FOR IMMEDIATE RELEASE
Office of Public Affairs
Loyola University New Orleans
Loyola's Jazz Underground series continues with ‘Battle of the Tenors'
The Jazz Underground Series at Loyola University New Orleans continues with "Battle of the Tenors," featuring saxophonists Tony Dagradi and Derek Douget, on Thursday, March 1 at 7:30 p.m. in Satchmo's, located in the basement of the Danna Student Center on the university's main campus.
According to Dagradi, who is also a professor at Loyola's College of Music and Fine Arts, one of the great traditions throughout all eras of jazz music is the "tenor battle," wherein two master proponents of the tenor saxophone engage in a friendly competition of skill, technique and inventiveness in a jam session-like atmosphere. A longstanding tradition among jazz musicians, famous collaborations include "battles" between Gene Ammons and Sonny Stitt, Johnny Griffin and Eddie "Lockjaw Davis," Al Cohn and "Zoot" Sims and Sonny Rolling and John Coltrane.
Tickets are $10 for general admission, $5 for Loyola faculty and staff, and free for Loyola students. Tickets are available online at www.montage.loyno.edu or by calling 504-865-2074, and will also be available at the door 30 minutes prior to the performance. Free parking is available in the West Road Garag, which is accessible from St. Charles Avenue.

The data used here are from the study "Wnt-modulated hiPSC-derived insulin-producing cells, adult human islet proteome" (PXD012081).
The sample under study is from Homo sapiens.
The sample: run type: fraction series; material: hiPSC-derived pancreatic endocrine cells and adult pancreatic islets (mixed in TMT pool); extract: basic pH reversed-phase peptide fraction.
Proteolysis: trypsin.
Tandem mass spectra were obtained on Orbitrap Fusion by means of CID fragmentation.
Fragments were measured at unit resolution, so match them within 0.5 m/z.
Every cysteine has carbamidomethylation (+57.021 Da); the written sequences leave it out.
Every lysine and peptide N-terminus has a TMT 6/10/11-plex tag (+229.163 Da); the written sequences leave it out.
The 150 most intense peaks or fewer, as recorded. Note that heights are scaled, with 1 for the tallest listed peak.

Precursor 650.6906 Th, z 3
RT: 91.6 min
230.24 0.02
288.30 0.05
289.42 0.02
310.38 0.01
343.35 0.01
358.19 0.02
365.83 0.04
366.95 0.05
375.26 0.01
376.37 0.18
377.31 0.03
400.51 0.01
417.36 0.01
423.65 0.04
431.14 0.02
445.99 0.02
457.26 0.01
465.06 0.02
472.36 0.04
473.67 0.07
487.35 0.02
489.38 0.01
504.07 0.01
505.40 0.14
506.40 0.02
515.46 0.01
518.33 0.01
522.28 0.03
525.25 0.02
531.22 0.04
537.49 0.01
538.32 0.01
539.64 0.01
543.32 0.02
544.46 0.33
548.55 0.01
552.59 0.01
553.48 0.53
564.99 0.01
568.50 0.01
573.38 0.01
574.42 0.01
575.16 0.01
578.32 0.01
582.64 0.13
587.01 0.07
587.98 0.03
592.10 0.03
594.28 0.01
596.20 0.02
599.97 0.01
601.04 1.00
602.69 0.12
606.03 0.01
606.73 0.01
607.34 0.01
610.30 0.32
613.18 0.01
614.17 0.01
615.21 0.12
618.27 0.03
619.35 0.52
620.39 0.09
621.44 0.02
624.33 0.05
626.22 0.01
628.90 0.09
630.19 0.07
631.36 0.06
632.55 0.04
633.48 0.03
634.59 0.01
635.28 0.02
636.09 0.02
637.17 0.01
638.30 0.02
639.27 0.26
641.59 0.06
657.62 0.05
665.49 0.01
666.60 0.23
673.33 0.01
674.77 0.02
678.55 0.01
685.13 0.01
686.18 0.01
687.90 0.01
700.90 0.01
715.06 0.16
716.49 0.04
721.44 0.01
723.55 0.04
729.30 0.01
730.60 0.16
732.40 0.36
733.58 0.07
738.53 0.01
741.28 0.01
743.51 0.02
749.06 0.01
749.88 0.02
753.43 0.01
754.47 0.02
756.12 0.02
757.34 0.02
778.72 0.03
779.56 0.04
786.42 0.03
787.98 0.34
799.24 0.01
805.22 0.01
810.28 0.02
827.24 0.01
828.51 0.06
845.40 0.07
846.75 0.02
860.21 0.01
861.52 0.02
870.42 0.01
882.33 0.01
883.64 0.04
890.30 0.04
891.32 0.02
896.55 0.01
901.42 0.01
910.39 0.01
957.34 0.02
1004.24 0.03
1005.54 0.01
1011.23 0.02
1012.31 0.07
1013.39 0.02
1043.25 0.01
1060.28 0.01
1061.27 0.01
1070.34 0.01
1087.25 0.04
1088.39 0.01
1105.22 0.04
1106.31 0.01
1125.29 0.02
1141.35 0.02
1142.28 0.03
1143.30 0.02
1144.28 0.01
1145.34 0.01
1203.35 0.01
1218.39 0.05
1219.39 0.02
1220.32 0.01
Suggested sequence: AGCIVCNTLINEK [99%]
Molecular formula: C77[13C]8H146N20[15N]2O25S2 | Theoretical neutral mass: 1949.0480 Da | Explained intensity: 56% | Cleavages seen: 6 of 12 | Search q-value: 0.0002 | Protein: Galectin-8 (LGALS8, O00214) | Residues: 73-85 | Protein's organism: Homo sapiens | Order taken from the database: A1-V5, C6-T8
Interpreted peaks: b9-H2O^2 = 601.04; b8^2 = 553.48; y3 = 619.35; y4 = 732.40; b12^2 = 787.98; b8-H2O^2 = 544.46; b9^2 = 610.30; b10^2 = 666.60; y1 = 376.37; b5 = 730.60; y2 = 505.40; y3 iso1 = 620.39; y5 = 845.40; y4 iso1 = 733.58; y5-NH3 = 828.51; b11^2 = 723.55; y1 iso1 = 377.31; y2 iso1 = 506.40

Dagradi, well-known for his work with the award-winning, cutting-edge jazz quartet Astral Project, is an internationally recognized performer, composer, author and educator. For more than three decades, he has made is home in New Orleans, performing on tenor and soprano sax with many of the Crescent City's most talented artists.
A New Orleans native, Douget has performed as a sideman with many top jazz artists, including Ellis Marsalis, Nicholas Payton, Elvin Jones, Randy Brecker and the New Orleans Jazz Orchestra, among others. His recording as a bandleader, "Perpetual Motion," exhibits the broad range of a talented young artist. Douget's music is informed by the unique perspective often characteristic of New Orleans musicians-peppered with the Afro-Caribbean influence that the Crescent City embodies.
For more information, contact Jess Brown in Loyola's Office of Public Affairs at firstname.lastname@example.org or call 504-861-5882.